This may seem harsh at times, for it requires forsaking or losing out
on some things that appear to be vital to a happy and secure life. But
I assure you that a day will come when, looking back, you will not
regret having turned your back on and having driven out of your life
whatever is not of God, in spite of how costly it may be to your
self-life. And I also assure you that if you take this path of
righteousness, you will come to know more joy, more inner peace, more
of the presence and fellowship of God, and more contentment with life
than you could ever imagine. May God be this precious to us in 2012.
SECOND, make God your most
treasured possession as well as your Lord and Master, so that in living
for Him you base all your thoughts, desires, and behaviors on His will
and His Word.
Why am I bringing this up? Because too often our thoughts, feelings,
words, and actions are driven by the circumstances and people around us
rather than being driven by who God is, what His will is, and what His
words says – regardless of the circumstances and people around us.
Consider these scriptures that speak to the issue:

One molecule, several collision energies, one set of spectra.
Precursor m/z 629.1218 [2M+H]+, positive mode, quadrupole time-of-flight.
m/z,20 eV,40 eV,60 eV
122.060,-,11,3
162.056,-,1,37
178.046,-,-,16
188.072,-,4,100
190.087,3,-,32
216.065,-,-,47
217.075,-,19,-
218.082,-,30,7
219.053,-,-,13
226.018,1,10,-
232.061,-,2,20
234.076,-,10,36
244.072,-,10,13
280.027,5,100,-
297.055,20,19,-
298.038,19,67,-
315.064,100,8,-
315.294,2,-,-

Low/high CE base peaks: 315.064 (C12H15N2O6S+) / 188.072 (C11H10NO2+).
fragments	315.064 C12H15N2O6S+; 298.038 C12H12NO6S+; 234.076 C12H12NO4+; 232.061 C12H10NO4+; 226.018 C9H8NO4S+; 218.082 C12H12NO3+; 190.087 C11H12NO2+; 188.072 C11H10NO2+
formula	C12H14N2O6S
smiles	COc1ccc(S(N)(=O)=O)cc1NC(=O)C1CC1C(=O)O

. . . The kingdom of heaven is like a treasure hidden in the field,
which a man found and hid again; and from joy over it he goes and sells
all that he has and buys that field.  Again, the kingdom of heaven
is like a merchant seeking fine pearls,  and upon finding one pearl
of great value, he went and sold all that he had and bought it. God and
His kingdom and His word are to be our most precious possession. In
fact, they are to be of such value to us that we would forsake all
– holding back nothing – to have them.
II Corinthians 5:14-15
. . . For the love of Christ controls us, having concluded this, that
one died for all, therefore all died;  and He died for all, so that
they who live might no longer live for themselves, but for Him who died
and rose again on their behalf. Christ died that we might live, not